Cryptocurrency groups in Nigeria prepare to take on the country’s central bank, as both sides consider a controversial regulatory move to limit the use and trade of crypto in the African-populated country of the west.
The decision or policy of the Central Bank of Nigeria (CBN) requires legacy commercial lenders to arbitrarily report and close individual and corporate accounts linked to bitcoin and other digital assets.
CBN reinforced that move earlier this month to specifically target young Nigerians between the ages of 18 and 30 – a demographic primarily active in crypto. Critics called the central bank’s actions “financial terrorism with state backing.”
“The crackdown on cryptography is not backed by the law”
The Blockchain Industry Coordinating Committee of Nigeria (Biccon), an umbrella body representing the country’s three major crypto organizations, warned the central bank on November 22, saying its decision was not supported by any laws in Nigeria.
In a statement shared with BeInCrypto, Biccon Secretary General Senator Ihenyen called on everyone affected by the central bank’s decision to sue both the CBN and the former bankers who back it.
He wiped out traditional financial institutions, berating their “questionable actions” in shutting down crypto-related accounts without due process. Several crypto enthusiasts have since lost access to their bank accounts, either because they have been closed or frozen.
“Relevant individuals and entities are advised to seek legal advice for the purpose of assessing the individual circumstances of their case,” Ihenyen said in the statement.
“When informed that their right has been violated without legal justification, legal redress must be sought in our courts accordingly,” he added.
Nigeria’s central bank banned cryptocurrencies in February, preventing local lenders from working with digital asset companies.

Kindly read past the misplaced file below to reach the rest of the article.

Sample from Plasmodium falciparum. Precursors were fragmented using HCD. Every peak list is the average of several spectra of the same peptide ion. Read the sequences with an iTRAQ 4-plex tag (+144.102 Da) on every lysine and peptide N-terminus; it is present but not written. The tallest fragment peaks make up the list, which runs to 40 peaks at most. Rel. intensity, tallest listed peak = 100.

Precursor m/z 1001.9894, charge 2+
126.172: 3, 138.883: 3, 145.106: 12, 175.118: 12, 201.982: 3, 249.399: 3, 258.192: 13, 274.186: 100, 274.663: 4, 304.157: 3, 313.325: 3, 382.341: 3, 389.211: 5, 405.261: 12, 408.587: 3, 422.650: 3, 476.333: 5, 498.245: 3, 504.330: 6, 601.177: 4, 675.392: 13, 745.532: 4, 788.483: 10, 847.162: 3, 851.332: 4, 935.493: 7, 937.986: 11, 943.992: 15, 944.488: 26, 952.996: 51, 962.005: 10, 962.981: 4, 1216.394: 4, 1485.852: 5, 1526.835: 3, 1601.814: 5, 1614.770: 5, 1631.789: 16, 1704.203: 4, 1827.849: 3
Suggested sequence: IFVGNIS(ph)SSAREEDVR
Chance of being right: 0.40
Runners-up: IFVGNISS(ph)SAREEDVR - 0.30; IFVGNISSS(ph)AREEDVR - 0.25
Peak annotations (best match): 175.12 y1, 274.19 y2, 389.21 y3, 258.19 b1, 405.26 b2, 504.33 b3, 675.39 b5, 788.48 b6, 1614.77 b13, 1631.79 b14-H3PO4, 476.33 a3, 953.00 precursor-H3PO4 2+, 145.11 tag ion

On October 25, he then launched his central bank digital currency (CBDC), e-naira, which he hopes will increase Nigeria’s gross domestic product to $ 29 billion over the course of the next decade. The umbrella bank, which maintains control over monetary policy, is keen for the e-naira to succeed.
Ihenyen accused the CBN of having “exceeded its statutory limits” and of having “encroached upon the legislative powers of the National Assembly, contrary to the provisions of Chapter 4 of the 1999 Constitution of the Federal Republic of Nigeria (as amended) ”.
Without a law to “criminalize or illegalize” cryptocurrency trading in Nigeria, Ihenyen reiterated that the actions of the central bank in ordering the closure of bank accounts simply because someone was involved in bitcoin constituted an abuse of power.
He also pointed out that crypto users do not necessarily violate national laws against money laundering and terrorism. Even if suspected of such activity, he said, Nigerian laws “do not contemplate the freezing of individual or specific accounts, not the general closure of accounts of a set of people, entities or an entire industry. … ”
Biccon had previously warned that failure to remove or revise CBN’s anti-crypto policy as published in February this year could “set a dangerous precedent.” In its latest statement, the body expressed disappointment at the central bank’s lack of engagement, despite efforts by the local crypto industry to do so.
“We reject the undue discrimination against the Nigerian blockchain and crypto industry,” Biccon said.
Biccon is made up of Blockchain Nigeria User Group (Bnug), Cryptography Development Initiative of Nigeria (Cdin), Stakeholders in Blockchain Technology Association of Nigeria (Siban), the three largest crypto organizations in Nigeria. The country is Africa’s largest crypto market.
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